Sarah E Winters, MD1; Debra Hillman1; Denise LaMarra2; Judy Shea, PhD2; David Rubin, MD, MSCE 1
1The Children's Hospital of Philadelphia, Philadelphia, Pennsylvania
2University of Pennsylvania School of Medicine, Philadelphia, Pennsylvania
Background: The use of Standardized Patients (SP) for evaluation of medical students presents an opportunity to test whether students adequately assess psychosocial concerns.
Objective: 1) To estimate proportions of students who identified maternal depression and Intimate Partner Violence (IPV) in a SP with failure to thrive (FTT).2) To identify characteristics of students and SPs that increase identification of Depression/IPV.
Design/Methods: At the end of clinical clerkships 112 students interviewed a SP with a child with FTT. The etiology of the FTT was inadequate caloric intake secondary to maternal depression and IPV. Adequacy of student assessment for IPV and maternal depression was based on inquiry about six related issues, including identification and counseling. Student characteristics were obtained from medical school admissions data.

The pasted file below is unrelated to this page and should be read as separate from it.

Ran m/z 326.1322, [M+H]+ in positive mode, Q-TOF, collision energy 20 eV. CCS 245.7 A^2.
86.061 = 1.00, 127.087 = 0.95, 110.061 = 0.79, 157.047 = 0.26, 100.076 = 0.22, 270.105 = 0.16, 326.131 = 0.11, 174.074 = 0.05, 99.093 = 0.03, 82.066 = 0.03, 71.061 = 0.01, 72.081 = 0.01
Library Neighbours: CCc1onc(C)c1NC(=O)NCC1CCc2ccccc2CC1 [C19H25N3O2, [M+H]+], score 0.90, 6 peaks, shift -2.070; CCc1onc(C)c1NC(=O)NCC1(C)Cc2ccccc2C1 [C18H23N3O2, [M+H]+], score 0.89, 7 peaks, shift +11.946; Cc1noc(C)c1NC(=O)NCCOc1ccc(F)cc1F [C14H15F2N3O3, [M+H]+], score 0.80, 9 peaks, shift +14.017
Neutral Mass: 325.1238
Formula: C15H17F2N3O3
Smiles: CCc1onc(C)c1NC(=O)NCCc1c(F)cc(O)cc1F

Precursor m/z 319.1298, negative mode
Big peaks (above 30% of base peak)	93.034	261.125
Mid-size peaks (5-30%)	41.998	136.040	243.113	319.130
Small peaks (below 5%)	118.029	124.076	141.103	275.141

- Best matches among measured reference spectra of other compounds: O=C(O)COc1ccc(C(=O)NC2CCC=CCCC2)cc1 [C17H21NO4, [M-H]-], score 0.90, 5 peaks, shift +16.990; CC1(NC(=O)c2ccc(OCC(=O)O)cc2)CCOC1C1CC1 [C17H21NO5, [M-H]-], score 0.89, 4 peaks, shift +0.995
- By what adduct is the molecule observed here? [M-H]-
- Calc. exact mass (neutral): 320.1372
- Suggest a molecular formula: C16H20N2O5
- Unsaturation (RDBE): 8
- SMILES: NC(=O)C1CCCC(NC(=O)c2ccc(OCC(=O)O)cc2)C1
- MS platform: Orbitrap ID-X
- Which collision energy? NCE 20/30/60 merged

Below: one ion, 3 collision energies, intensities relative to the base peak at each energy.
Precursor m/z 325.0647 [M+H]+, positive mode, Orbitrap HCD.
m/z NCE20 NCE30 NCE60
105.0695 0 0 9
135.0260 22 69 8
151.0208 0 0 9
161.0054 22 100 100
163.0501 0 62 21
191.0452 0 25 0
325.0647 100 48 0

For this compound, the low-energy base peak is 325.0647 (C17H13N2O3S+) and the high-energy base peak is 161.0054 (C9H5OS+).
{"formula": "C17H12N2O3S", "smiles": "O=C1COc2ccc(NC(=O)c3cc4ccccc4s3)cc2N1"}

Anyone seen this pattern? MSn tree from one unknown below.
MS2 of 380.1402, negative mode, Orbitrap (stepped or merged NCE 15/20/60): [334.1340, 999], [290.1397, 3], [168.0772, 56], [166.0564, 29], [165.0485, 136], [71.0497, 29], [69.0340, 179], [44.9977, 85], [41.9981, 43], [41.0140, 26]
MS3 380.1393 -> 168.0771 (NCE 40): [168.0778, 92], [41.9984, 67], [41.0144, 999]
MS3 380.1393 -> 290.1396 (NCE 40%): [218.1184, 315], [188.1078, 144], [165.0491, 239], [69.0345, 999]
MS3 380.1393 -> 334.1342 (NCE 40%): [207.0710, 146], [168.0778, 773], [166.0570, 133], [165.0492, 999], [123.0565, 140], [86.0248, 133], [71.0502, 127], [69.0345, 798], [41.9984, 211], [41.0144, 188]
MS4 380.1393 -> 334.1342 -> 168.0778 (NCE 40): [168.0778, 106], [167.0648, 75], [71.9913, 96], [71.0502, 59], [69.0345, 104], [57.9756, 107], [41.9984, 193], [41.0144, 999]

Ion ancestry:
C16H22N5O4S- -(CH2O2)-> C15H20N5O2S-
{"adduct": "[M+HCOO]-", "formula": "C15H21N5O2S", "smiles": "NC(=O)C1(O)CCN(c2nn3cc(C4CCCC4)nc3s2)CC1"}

Results: 53 % of students were female and 17 % were underrepresented minorities. 66% of students identified depression and 32% identified IPV during the assessment. Analysis of student/SP characteristics and exam results showed that underrepresented minorities were more likely to identify ¾2/6 issues related to depression or maternal IPV than non-minority students (95% vs. 74%, p<0.05). There was a trend for women to more frequently identify ¾2/6 of these relevant problems (85% vs. 70%, p=0.058).
Conclusions: Despite curricula that address IPV and depression, there continue to be gaps in student identification of these problems. Minority students scored higher on parts of the SP exam related to IPV/depression. This suggests that recruitment of a diverse student body or curricular improvements may be important in increasing recognition of these issues.